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Feature: The Conviction That Keeps On Hurting -- Drug Offenders and Federal Benefits

Some 15 to 20 million people have been arrested on drug charges and subjected to the tender mercies of the criminal justice system in the past two decades. But, thanks to congressional drug warriors, the punishments drug offenders face often extend far beyond the prison walls or the parole officer's office. A number of federal laws ostensibly aimed at reducing drug use block people with drug convictions from gaining access to federal benefits and services. These laws have a disproportionate impact on society's most vulnerable or marginalized members -- the poor, people of color, and women with children -- and in some cases, do not even require that a person actually be convicted of a drug offense to be punished.
No conviction is needed to be evicted from public housing for drugs -- even someone else's.
A growing number of groups and individuals ranging from the American Bar Association to welfare rights organizations, public health and addiction groups, drug reform organizations, and elected officials have called for changes in these laws or their outright repeal, saying they are cruel, inhumane, counterproductive, and amount to "double jeopardy" for drug offenders trying to become productive members of society.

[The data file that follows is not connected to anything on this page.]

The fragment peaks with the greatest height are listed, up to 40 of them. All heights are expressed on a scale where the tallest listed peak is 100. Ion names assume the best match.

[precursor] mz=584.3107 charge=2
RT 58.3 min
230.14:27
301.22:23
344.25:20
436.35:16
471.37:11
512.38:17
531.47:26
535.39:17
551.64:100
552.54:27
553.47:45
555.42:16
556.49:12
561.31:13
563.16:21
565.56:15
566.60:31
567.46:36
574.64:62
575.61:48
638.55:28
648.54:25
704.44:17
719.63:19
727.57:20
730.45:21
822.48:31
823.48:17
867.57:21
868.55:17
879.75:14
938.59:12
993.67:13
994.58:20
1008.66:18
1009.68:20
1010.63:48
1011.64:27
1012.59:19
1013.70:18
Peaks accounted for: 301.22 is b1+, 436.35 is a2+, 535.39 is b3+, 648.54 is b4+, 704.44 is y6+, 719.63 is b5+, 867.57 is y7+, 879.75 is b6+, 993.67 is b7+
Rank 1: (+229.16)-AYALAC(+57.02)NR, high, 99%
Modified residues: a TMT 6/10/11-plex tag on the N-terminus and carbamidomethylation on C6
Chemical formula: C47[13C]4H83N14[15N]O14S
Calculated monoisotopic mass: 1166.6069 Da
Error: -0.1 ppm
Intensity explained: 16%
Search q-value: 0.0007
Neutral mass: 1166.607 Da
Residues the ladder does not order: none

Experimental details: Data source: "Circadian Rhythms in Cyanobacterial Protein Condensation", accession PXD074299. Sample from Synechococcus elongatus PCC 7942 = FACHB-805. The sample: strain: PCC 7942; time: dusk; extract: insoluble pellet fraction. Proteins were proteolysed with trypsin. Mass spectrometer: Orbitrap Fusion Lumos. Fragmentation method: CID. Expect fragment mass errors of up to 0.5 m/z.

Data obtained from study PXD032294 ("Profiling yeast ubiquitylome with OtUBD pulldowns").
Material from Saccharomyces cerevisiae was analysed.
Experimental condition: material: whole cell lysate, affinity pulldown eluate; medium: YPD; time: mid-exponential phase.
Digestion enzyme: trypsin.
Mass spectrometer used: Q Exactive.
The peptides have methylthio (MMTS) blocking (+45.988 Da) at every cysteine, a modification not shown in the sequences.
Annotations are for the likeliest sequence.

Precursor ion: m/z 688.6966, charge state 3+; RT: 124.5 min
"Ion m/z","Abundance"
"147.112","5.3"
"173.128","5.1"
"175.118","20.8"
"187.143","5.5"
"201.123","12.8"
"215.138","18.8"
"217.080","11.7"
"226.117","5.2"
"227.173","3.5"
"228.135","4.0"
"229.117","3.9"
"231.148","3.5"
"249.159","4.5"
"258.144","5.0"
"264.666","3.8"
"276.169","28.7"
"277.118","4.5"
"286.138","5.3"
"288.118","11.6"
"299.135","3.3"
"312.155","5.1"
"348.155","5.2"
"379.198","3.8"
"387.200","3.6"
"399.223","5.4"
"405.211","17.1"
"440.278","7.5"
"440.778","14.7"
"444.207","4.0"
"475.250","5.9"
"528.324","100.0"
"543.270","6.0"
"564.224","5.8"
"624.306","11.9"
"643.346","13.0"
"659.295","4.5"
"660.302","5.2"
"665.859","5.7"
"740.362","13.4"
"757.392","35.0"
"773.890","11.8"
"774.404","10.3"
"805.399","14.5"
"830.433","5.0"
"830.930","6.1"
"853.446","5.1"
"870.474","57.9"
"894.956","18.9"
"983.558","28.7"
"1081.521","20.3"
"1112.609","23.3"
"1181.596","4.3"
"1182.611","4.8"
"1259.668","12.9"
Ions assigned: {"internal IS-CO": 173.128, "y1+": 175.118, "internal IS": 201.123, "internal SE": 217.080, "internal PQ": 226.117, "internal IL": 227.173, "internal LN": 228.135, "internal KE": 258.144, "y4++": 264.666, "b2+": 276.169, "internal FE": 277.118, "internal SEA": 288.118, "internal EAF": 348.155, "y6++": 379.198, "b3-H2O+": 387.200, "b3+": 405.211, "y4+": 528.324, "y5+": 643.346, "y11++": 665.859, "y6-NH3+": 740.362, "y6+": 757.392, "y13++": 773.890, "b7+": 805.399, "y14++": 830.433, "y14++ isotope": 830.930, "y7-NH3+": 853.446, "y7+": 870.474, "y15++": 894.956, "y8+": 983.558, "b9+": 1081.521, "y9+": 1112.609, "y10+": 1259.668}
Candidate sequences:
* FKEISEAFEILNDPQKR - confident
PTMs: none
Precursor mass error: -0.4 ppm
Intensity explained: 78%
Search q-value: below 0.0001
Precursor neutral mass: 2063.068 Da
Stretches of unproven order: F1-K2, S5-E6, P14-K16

"We feel that these laws are discriminatory and tend to focus on an illness as opposed to a crime," said Alexa Eggleston of the Legal Action Center, one of the key groups in the movement to adjust those laws. "We also think that if you have a conviction, you should be able to serve your time and come out and resume your life. We say we want people to get sober, get treatment, get a job, get housing, but then we set up all these barriers and roadblocks that seem designed to stop them from moving forward. These lifetime bans are very destructive of people's ability to reintegrate into society and move forward with their lives as productive citizens."